MamaBlogger365 – What My Mother’s Life Taught Me by Jennifer Covello
I recently finished reading Anna Quindlen’s book, “Lots of Candles, Plenty of Cake”, a must-read for any mother in my opinion. In this “can’t put it down” book, Ms. Quindlen recounts her journey as a parent, wife, daughter, and writer. I received this book for my most recent “monumental” birthday and without question, it has given me a new perspective on my own life.
There were many memorable passages in the book, but one in particular has stayed with me. Ms. Quindlen was writing about the lessons she learned from her mother who’d passed away when she was only nineteen. She wrote that because of this, her mother’s life had taught her (early on) about loss. I found this quite sad – that someone so young would learn such a hard lesson.
This made me think about my own mother’s life and what it taught me. My mom passed away a little over 3 years ago. She was 83. I remember when I was pregnant with my first child and my mother was not in the best of health, how I thought she would not live to see him grow up. Turns out, she not only saw him through 10 years old but she also saw my daughter through 6 years old. Wow…
Both of my children have solid memories of my mother. They mostly remember her hugs, her smile, and of course, her Southern fried chicken! While I would’ve loved for her to have seen my children grow into adults, like my sibling’s children, it was not meant to be. That’s one of the downsides of having your children later in life.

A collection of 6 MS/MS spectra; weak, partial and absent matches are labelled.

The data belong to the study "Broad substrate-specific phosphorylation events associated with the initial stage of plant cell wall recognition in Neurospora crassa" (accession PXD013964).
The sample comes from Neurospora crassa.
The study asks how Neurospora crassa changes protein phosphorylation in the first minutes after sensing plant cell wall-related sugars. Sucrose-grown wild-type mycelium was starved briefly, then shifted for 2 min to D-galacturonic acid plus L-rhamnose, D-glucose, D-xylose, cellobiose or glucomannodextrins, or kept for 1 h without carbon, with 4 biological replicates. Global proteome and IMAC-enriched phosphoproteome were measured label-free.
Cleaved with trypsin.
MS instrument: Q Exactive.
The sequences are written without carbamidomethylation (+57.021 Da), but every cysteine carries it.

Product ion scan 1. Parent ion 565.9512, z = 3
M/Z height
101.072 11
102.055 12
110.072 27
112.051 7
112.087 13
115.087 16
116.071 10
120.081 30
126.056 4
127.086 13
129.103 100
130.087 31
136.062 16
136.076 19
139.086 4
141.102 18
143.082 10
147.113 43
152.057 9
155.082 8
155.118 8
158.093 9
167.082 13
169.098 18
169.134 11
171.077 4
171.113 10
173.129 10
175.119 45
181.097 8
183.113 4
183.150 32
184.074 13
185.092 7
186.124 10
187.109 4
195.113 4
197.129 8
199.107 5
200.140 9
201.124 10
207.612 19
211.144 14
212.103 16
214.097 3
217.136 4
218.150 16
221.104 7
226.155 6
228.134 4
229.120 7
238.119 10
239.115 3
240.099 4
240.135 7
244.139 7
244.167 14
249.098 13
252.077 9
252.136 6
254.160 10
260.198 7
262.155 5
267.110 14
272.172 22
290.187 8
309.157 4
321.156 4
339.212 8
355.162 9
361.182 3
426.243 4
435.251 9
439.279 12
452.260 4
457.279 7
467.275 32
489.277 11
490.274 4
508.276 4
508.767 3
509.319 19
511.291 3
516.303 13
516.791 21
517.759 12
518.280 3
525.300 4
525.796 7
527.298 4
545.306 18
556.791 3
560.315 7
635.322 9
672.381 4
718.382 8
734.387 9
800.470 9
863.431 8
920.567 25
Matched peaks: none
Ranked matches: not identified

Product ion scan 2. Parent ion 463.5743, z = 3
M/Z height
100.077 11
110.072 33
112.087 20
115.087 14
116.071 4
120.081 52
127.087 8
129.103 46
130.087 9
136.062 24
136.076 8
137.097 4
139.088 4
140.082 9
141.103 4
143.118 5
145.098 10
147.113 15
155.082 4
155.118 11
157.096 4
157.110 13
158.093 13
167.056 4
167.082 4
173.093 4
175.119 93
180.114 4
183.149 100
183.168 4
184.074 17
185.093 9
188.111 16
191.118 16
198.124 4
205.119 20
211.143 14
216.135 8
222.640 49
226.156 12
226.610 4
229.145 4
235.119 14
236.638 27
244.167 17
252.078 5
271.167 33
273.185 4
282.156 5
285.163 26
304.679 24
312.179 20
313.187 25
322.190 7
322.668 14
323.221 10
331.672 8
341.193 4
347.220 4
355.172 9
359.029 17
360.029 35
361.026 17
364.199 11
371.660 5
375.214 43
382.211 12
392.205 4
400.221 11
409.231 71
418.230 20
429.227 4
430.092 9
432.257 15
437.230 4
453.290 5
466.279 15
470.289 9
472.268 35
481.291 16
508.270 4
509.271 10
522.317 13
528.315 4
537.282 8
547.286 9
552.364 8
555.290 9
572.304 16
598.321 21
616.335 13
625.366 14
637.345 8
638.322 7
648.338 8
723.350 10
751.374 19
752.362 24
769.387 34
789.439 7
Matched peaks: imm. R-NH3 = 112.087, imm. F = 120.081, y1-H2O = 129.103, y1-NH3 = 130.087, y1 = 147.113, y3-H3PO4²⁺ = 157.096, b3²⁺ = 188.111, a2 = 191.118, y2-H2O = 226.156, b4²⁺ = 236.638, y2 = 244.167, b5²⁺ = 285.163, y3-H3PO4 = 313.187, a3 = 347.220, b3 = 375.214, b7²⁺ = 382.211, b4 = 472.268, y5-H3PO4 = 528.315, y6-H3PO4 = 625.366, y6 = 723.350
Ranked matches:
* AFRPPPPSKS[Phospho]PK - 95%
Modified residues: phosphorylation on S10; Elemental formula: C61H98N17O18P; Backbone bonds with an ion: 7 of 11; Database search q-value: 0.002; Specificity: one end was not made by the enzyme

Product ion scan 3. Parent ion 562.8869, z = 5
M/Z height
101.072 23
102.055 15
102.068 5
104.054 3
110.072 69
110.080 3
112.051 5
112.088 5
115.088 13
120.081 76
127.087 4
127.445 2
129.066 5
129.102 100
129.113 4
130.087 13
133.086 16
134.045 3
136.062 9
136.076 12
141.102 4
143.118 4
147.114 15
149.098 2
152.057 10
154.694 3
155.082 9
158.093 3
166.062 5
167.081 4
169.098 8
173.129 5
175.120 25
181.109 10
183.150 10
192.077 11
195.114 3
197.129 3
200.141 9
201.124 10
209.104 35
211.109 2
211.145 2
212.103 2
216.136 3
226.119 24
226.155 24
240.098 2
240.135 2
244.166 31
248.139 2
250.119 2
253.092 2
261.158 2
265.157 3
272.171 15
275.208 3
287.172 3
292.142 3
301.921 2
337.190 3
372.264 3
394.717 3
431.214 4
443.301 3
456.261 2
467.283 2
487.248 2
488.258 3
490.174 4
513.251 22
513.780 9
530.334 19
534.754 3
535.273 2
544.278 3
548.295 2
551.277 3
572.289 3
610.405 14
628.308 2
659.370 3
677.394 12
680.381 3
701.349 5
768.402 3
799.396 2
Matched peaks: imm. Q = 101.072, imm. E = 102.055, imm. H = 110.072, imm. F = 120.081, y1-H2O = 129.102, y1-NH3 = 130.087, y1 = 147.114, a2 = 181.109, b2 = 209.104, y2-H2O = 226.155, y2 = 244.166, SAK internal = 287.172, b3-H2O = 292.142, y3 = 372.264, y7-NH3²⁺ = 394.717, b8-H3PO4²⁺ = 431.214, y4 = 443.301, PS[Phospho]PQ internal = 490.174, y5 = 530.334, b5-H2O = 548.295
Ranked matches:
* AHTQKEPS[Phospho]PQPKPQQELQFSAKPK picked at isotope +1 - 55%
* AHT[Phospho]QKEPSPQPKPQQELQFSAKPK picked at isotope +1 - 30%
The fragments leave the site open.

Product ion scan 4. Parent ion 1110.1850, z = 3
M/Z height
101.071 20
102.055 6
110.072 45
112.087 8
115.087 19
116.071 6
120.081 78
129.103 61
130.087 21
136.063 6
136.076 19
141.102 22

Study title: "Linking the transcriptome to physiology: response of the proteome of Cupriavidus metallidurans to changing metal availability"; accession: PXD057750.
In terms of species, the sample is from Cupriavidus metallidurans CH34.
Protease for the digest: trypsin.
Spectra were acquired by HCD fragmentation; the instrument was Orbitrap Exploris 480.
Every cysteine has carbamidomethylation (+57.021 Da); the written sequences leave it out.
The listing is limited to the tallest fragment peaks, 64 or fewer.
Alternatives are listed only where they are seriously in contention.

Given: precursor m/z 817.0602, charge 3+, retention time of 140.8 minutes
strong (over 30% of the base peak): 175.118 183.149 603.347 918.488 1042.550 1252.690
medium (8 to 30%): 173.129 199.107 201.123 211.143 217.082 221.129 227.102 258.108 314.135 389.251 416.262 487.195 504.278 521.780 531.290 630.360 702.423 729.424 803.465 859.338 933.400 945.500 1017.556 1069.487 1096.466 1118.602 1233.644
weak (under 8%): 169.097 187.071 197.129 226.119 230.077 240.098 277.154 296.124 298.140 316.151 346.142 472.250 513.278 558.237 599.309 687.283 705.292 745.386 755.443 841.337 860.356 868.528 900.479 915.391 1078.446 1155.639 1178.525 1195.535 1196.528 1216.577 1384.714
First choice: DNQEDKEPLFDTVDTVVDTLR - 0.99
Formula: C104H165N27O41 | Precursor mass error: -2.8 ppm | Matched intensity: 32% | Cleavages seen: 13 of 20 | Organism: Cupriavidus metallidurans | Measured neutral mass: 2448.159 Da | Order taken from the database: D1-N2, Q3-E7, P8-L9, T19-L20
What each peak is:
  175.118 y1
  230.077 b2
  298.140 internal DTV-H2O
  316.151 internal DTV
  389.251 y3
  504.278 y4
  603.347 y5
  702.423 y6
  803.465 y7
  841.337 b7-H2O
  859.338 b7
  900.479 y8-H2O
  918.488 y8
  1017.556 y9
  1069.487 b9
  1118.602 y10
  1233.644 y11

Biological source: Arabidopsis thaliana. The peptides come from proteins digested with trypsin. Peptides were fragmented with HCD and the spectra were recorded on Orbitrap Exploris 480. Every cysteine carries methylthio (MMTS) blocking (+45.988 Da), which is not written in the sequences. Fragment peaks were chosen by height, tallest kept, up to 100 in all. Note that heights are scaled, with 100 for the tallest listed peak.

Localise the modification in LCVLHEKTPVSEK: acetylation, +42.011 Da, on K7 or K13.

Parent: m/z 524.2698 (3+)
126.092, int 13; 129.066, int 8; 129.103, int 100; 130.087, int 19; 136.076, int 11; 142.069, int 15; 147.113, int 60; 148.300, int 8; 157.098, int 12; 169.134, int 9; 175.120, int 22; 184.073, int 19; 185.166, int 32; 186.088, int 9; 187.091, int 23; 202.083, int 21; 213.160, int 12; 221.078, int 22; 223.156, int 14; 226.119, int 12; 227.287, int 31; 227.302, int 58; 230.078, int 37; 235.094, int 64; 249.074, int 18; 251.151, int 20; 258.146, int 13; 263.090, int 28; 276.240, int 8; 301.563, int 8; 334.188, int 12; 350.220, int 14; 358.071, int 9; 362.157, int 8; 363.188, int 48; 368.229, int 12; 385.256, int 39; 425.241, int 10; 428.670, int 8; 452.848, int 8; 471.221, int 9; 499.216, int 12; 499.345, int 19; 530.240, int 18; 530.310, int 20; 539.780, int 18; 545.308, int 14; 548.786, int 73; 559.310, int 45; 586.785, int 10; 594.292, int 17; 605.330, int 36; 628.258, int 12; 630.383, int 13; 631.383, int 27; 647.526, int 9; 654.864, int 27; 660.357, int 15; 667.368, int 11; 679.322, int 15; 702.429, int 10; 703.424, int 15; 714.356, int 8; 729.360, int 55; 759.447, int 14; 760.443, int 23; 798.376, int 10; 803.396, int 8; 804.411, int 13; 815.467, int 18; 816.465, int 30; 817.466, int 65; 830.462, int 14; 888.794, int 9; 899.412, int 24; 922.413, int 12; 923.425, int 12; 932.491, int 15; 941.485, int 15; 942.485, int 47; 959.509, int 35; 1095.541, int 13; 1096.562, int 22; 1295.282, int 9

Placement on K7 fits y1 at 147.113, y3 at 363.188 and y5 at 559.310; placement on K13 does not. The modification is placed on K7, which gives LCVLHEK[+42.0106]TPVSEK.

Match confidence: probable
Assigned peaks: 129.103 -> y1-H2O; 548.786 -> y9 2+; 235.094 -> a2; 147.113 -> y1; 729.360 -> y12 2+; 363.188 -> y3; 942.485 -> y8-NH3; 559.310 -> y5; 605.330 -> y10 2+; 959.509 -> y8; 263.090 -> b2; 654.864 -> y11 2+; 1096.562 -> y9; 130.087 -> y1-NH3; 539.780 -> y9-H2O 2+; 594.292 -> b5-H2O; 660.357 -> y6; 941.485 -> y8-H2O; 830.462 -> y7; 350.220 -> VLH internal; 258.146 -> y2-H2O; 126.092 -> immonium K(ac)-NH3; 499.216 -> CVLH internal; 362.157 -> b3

I’m grateful though. I’m grateful for all the time we did have with my mother. I’m grateful that my children have great memories of her and still talk about her now and then. But most of all, I’m just grateful for my mom.
And when I contemplated the lesson of loss that Anna Quindlen learned from her mother, I realized that the lesson I’ve learned from my mother, is one of gratitude. And what a lesson that is!
My mother taught me to be independent. I can remember her saying to me so many times as I was about to head off to college, “I don’t want you to have to depend on anyone else to take care of you.” This has stuck with me my entire life. I often wondered what the genesis of my mother’s wish for me was. Could it have been simply a reflection of the times when more and more women were graduating college and starting careers? Or was it based in her wanting me to have more choices than perhaps she had?
It doesn’t really matter. My mother just wanted the best for me and all of her children. Isn’t that what every mother wants? Only the best?
My mother’s birthday is next month. She would’ve been 85. I remember her saying that ‘age is just a number’ and she never paid attention to it. Perhaps that’s why she always looked younger than she actually was.
I find myself telling my children about things my mother did or said continuously. It gives them a glimpse not only into my childhood but into the person they knew as “Grandma”. I’m grateful to have those memories and to be able to pass them on.
But more importantly, I’m grateful to have been my mother’s daughter and that I was witness to her life and she mine for as long as I had her. She taught me about having respect for my elders, generosity, acceptance, compassion, and love of family. And it is her love that will live on in my heart and my children forever. Now that’s something to be grateful for!
Happy Birthday Mom!
“The Purposeful Parent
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Jennifer Covello is The Purposeful Parent, an award-winning author and owner of Frittabello baby gifts. Her passion for motherhood is evident through her writings and her speaking on topics that impact moms and children. As a divorced mother of two children, Ms. Covello, continually searches for the lessons her own children teach her along her parenting journey.